- Phototherapy. If the atopic dermatitis is severe, widespread, and has not responded to cream and ointment treatments, your doctor may recommend the use of ultraviolet A or B light waves to treat symptoms.
If you or your child develops skin infections from atopic dermatitis, your doctor may recommend additional topical or oral antibiotic treatments.
It is important to use skin treatments as directed and follow up with your doctor regularly to make sure the treatment plan is working.
Who Treats Atopic Dermatitis?
The following health care providers may diagnose and treat atopic dermatitis:
- Dermatologists, who specialize in conditions of the skin, hair, and nails. You may want to find a dermatologist that specializes in treating atopic dermatitis.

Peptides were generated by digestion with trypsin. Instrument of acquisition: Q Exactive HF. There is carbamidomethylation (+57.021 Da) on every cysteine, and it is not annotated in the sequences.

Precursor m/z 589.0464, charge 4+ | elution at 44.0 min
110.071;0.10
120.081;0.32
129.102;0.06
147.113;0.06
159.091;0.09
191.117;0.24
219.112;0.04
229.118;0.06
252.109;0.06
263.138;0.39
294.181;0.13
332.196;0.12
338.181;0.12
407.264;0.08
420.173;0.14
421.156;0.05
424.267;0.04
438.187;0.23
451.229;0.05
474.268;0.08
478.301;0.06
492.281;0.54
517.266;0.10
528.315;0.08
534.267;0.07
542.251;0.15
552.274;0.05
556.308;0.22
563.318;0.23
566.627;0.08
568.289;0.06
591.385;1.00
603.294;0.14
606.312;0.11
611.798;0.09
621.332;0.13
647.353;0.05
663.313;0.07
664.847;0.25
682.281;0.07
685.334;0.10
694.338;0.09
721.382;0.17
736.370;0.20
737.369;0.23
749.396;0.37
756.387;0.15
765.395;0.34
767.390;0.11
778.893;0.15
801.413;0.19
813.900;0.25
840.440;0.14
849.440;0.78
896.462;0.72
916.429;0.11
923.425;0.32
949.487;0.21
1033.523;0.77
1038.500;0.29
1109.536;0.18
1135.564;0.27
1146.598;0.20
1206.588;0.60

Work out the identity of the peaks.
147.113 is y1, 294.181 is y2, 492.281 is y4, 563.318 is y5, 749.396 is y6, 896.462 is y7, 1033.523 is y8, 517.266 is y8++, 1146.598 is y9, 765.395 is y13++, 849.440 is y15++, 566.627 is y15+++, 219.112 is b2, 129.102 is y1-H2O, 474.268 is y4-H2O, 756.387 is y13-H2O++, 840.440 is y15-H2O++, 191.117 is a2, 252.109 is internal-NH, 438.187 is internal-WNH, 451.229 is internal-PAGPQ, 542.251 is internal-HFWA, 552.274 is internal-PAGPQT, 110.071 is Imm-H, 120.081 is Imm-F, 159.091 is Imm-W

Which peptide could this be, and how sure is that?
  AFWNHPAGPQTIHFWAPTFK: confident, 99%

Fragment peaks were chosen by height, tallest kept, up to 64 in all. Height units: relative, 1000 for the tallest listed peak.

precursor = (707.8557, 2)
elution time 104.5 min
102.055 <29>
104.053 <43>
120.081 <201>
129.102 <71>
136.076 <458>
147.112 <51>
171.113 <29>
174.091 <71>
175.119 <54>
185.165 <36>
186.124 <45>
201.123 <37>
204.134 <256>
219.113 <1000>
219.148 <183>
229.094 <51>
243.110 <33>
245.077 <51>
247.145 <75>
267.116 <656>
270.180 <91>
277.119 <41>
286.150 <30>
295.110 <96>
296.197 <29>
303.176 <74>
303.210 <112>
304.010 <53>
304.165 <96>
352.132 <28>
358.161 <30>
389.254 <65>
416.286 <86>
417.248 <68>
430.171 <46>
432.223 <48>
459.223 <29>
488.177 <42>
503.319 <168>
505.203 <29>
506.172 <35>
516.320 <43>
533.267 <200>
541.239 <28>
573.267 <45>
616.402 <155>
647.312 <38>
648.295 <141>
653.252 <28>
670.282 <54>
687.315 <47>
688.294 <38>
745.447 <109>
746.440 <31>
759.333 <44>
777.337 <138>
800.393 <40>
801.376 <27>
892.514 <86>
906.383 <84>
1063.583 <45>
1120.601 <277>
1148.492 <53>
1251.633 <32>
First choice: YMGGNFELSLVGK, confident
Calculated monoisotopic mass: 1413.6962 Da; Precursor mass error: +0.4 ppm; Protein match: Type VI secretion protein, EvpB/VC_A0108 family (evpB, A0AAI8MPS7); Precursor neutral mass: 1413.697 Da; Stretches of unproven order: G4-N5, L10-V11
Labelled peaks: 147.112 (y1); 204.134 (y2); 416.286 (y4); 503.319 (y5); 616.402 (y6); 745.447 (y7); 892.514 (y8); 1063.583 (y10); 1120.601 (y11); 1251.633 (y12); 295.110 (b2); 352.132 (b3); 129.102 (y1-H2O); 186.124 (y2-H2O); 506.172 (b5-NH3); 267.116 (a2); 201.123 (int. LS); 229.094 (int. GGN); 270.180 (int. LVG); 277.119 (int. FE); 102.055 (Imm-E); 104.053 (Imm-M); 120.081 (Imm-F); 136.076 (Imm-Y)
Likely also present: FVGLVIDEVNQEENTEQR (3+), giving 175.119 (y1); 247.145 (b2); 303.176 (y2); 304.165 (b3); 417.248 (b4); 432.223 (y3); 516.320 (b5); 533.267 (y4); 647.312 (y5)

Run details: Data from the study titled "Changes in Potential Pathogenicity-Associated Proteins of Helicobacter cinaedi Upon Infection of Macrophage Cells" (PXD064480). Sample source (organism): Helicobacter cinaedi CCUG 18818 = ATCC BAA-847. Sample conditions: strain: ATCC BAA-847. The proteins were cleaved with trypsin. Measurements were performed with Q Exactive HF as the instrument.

- Allergists, who specialize in treating allergies.
- Primary health care providers, including family doctors, internists, or pediatricians.
Living With Atopic Dermatitis
Depending on the location and severity of the atopic dermatitis, living with the condition can be hard. Here are some tips to help control atopic dermatitis.
- Caring for skin. Following a daily skin care routine is important and helps prevent flares. Skin care can include:
- Taking lukewarm baths to cleanse and moisturize the skin without drying it excessively. Limit baths to once a day.
- Using mild unscented bar soap or non-soap cleanser.
- Patting the skin dry after bathing and not allowing it to get too dry before moisturizing (avoid rubbing or brisk drying).
- Using a moisturizer to seal in the water that has been absorbed into the skin during bathing. Use cream and ointments and avoid lotions with high water or alcohol content, which can cause burning.